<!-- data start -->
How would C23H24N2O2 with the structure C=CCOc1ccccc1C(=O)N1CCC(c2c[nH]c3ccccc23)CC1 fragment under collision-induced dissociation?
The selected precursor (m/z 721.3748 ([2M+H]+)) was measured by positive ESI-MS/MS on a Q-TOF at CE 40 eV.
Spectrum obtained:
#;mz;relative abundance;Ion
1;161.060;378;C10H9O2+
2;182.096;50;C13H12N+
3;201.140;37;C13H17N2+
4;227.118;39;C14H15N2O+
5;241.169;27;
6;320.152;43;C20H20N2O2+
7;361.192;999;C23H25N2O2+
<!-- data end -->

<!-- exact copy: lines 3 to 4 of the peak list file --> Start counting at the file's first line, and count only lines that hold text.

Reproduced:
Spectrum obtained:
#;mz;relative abundance;Ion